1781--Benedict Arnold's attack upon New London and Groton involves massacre
           at Ft. Griswold.
1781--Washington and Rochambeau confer at Webb House in Wethersfield.
1783--Meeting of 10 Anglican clergy at Glebe House, Woodbury, leads to
           consecration of Bishop Samuel Seabury and beginning of Protestant
           Episcopal Church in United States.
1784--Tapping Reeve established the first law school in the United States in
           Litchfield.
1784--Earliest Connecticut cities incorporated--Hartford, Middletown, New
           Haven, New London and Norwich.
1784--Governor Trumbull retires from governorship.
1784--Connecticut relinquishes Westmoreland area to Pennsylvania.
1784--Act passed providing for emancipation at age of twenty-five of all
           Negroes born after March 1784.
1785--First Register and Manual published.
1787--Oliver Ellsworth, William Samuel Johnson and Roger Sherman serve as
           Connecticut's representatives at Philadelphia Constitutional Convention.
1788--Convention at Hartford approves Federal Constitution by 128-40 vote.
1789--Oliver Ellsworth and William Samuel Johnson begin service as first
           United States Senators from Connecticut.
1792--First turnpike road company, New London to Norwich, incorporated.
1792--First banks established at Hartford, New London and New Haven.
1793-96--Old State House, Hartford, erected; designed by Charles Bulfinch.
1795--Connecticut Western Reserve lands (now Northeastern Ohio) sold for
           $1,200,000 and the proceeds were used to establish the School Fund.
1795--First insurance company incorporated as the Mutual Assurance Company of
           the City of Norwich.
1796--Thomas Hubbard starts Courier at Norwich. In 1860 paper merges with the
           Morning Bulletin and continues as Norwich Bulletin to present.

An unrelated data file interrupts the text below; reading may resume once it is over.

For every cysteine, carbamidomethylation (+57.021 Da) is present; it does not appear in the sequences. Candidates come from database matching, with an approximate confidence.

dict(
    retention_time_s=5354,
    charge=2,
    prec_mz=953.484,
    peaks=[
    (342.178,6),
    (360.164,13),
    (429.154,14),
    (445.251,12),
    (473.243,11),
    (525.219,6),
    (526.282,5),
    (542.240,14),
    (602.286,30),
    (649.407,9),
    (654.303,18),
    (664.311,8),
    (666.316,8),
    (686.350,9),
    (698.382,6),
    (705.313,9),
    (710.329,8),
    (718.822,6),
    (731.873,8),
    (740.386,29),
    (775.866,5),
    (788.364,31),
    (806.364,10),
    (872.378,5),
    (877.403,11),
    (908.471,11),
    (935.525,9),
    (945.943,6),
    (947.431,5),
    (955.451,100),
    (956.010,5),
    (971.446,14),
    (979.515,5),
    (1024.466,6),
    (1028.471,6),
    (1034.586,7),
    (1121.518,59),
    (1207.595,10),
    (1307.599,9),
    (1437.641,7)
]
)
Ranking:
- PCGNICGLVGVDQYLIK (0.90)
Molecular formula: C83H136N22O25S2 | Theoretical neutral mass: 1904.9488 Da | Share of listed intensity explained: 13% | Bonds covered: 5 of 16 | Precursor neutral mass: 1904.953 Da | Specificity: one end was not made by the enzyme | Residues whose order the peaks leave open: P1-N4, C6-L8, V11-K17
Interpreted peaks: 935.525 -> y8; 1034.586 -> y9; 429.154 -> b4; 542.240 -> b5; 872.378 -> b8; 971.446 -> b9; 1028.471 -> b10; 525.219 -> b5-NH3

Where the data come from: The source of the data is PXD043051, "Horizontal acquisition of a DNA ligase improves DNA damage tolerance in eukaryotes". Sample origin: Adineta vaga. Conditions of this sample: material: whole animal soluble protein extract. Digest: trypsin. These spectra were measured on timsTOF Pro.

1799--Eli Whitney procures his first Federal musket contract; within next
           decade develops a system of interchangable parts, applicable to industries.
1802--Brass industry begun at Waterbury by Abel Porter and associates.
1806--First important English dictionary in United States published by Noah Webster.
1810--Hartford Fire Insurance Company incorporated.
1812--Joseph Barber starts Columbian Register at New Haven. In 1911 combined
           with New Haven Register and continues as Register to present.
1812-14--War of 1812 unpopular in Connecticut; new manufactures,
           especially textiles, boom.
1814--Hartford Convention held in Old State House.
1815--First steamboat voyage up the Connecticut River to Hartford.
1817--Federalists defeated by reformers in political revolution.
1817--Thomas Gallaudet found school for the deaf in Hartford.
1817--Hartford Times founded by Frederick D. Bolles and John M. Niles.
1818--New Constitution adopted by convention in Hartford and approved by
           voters; ends system of established church.
1820--Captain Nathaniel Palmer of Stonington discovers the continent of Antarctica.
1822--Captain John Davis of New Haven becomes first man to set foot on the
           Antarctic Continent.
1823--Washington College (now Trinity) founded in Hartford.
1827--"New" State House erected in New Haven; Ithiel Town, architect.
1828--Farmington Canal opened.
1831--Wesleyan University founded in Middletown.
1831--Mutual Insurance Company of Hartford founded.
1832--First Connecticut railroad incorporated as the Boston, Norwich and New London.
1835--Revolver patented by Colt.